boston university, usa
Lottery system – that was how my journey with TASSEL began. It is definitely a stranger start compared to most students. In the spring of sophomore year of high school, some classmates and I became interested in the “Summer Service Trip” to Cambodia. There was space for only 6 of us, and I was 5th to be chosen. Thus with a lucky pick and limited knowledge about TASSEL or the country, I flew to Cambodia. I thought that we were traveling only to teach English, and as I spent my week there clearly I realized how ignorant I was. From working with the local teachers to learning about the history and culture, from interacting with the students to listening to Joji’s stories, I realized that ultimately TASSEL is a network of continuous love in action. TASSEL hopes to change the future of Cambodia and the people there through abundant love within the community. Whether it be by teaching English, providing shelter, funding monthly rice and fish deliveries, or continuously returning to the country, TASSEL is overflowing with care and love.
Seeing how active the TASSEL community was the first trip, I came home fired up with ideas of what my chapter could do. I saw first-hand, through meeting families, teachers, and students, the potential for growth and what I could do. Going to Cambodia is only 12 days out of 365 days of the year, and I knew taking action did not stop when landing back home. I still remember Joji’s words on the last day of the trip: “It’s easy to forget all of this when you’re back home in Tokyo…away from Cambodia and TASSEL… So my challenge to you is to not forget and keep that burning fire going”. I kept the passion and tried to spread it to others through fundraising and raising awareness throughout the year.
For most of junior year, I was definitely focused on chapter fundraising, organizing events with our school advisor and chapter presidents. I was, in some ways, reliant and waiting for the presidents to take initiative. But I wanted to do more. Always thinking with a ‘chapter mentality’, which is necessary of course, I hadn’t realized that I could (and should) do even more as an individual. While planning an independent trip back to Cambodia (it was not a school trip the second year), I came up with the idea to fundraise using my love for sports and teaching. In the past years, I had been helping out on middle school volleyball and basketball teams and worked as a Sports Camp leader. I organized and led a one-week volleyball camp in the summer for younger students. I donated all the money to TASSEL in hopes that the children, teachers, and villagers of Cambodia could receive education, food, and medicine – later realizing this act itself was a way of expressing love and care.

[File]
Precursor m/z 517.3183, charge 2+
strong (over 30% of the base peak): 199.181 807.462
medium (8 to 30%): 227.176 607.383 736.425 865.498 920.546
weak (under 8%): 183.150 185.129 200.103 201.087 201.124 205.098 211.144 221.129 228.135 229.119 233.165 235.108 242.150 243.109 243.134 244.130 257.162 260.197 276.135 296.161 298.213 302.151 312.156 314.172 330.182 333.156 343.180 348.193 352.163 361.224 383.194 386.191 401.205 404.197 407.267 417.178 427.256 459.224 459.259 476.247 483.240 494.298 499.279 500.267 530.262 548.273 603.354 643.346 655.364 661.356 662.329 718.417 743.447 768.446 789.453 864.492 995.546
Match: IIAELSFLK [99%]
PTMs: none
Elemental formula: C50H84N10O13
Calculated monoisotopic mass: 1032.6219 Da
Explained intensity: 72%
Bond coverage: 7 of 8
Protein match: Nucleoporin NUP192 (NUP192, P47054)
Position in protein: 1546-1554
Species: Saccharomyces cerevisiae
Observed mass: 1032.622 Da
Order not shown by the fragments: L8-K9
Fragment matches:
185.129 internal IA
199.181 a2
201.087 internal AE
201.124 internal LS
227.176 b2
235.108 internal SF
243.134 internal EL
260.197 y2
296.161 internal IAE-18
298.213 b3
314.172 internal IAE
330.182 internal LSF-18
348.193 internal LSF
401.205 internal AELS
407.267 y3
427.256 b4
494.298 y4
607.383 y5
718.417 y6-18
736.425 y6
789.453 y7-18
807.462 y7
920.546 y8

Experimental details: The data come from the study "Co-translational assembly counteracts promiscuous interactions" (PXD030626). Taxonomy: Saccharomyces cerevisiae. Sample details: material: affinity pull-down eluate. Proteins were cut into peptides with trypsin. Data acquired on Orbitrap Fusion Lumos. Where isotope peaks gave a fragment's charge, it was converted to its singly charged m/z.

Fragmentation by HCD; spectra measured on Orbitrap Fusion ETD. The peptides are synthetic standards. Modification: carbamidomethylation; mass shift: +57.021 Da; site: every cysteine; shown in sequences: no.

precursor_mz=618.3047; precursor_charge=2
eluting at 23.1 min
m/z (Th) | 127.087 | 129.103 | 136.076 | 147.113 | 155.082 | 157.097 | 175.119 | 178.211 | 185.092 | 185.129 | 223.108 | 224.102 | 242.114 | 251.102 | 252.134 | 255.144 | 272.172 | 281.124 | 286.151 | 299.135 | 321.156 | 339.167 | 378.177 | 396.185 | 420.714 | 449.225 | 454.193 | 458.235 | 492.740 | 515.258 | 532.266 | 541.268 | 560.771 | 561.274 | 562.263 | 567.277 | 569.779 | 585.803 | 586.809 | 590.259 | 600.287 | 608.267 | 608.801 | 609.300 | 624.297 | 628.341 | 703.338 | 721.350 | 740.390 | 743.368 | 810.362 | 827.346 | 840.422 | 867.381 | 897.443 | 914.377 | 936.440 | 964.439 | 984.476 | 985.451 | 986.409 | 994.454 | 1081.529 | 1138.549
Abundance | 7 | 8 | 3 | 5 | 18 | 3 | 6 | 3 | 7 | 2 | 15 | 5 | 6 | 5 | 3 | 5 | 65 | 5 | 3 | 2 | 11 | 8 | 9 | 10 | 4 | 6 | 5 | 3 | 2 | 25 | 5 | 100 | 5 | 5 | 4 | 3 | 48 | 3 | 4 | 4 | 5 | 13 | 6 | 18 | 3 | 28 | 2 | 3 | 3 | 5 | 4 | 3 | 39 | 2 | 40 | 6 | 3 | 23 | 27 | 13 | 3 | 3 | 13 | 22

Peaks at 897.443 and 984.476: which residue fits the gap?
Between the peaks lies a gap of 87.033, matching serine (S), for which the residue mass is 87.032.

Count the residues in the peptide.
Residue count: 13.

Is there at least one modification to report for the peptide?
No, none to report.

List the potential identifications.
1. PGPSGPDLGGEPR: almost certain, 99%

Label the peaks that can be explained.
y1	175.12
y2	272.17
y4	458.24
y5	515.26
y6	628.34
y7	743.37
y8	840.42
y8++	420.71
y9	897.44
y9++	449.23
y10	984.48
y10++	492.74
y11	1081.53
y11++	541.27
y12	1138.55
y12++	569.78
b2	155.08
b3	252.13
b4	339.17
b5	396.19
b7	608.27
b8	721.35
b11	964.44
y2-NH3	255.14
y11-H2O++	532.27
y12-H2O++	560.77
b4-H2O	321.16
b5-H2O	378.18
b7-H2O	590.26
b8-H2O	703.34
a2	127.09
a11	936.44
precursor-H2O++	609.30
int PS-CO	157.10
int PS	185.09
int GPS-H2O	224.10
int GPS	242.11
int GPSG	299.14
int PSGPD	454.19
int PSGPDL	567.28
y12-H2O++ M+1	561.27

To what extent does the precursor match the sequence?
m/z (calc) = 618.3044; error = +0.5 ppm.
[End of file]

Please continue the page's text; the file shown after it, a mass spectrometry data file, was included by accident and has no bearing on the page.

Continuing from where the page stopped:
Following the camp’s success, I extended it to two weeks in the second year and added basketball. Not only did these camps raise significant amounts of money, but they also allowed younger students to learn about and get interested in TASSEL.
When I became President in the summer before senior year, I started brainstorming ways to better structure and develop the Seisen chapter. By then the previous president had done a great job recruiting 60 members. However, I knew that to make the chapter stronger some adjustments had to be made. From a stricter recruiting process involving interviewing and application screening ,to teacher training to organizing a sub-leader/sub-group system, TASSEL at Seisen became a more structured organization that would be able to continue in the years to follow. We even created a website just for the Seisen chapter so that we would have at least some form of central platform.
My last year in high school as a TASSEL member was dedicated to ensuring the following years were just as strong. I had come back from the first trip fired up. I wanted the younger members to experience this same feeling. Thus I planned a second independent trip, this time bringing more dedicated students from my chapter.
Through the three visits to Cambodia, I met many families, students, and teachers. I listened to so many stories of families with similar themes and underlying problems. My understanding of TASSEL and the needs of the country deepened each time, to the point I could no longer address the issues simply. I have come to understand how complicated things are, and how there is just so much more to be done. As a university student, I am now a Writing Instructor, still very involved with TASSEL; however, pursuing the field of healthcare and health equity is now my way of addressing the issues at large. Poor health and poverty are very intertwined, one affecting the other. After my third trip, I saw how prominent of a factor poor health is in exacerbating poverty in Cambodia, which sparked my interest in global health.
Through TASSEL, I have realized what my passions are, and my potential role in this world. ‘Teaching English’ is only one way to help, but now that I can see this bigger picture and the different layers of what must be done, I cannot forget nor can I leave it alone.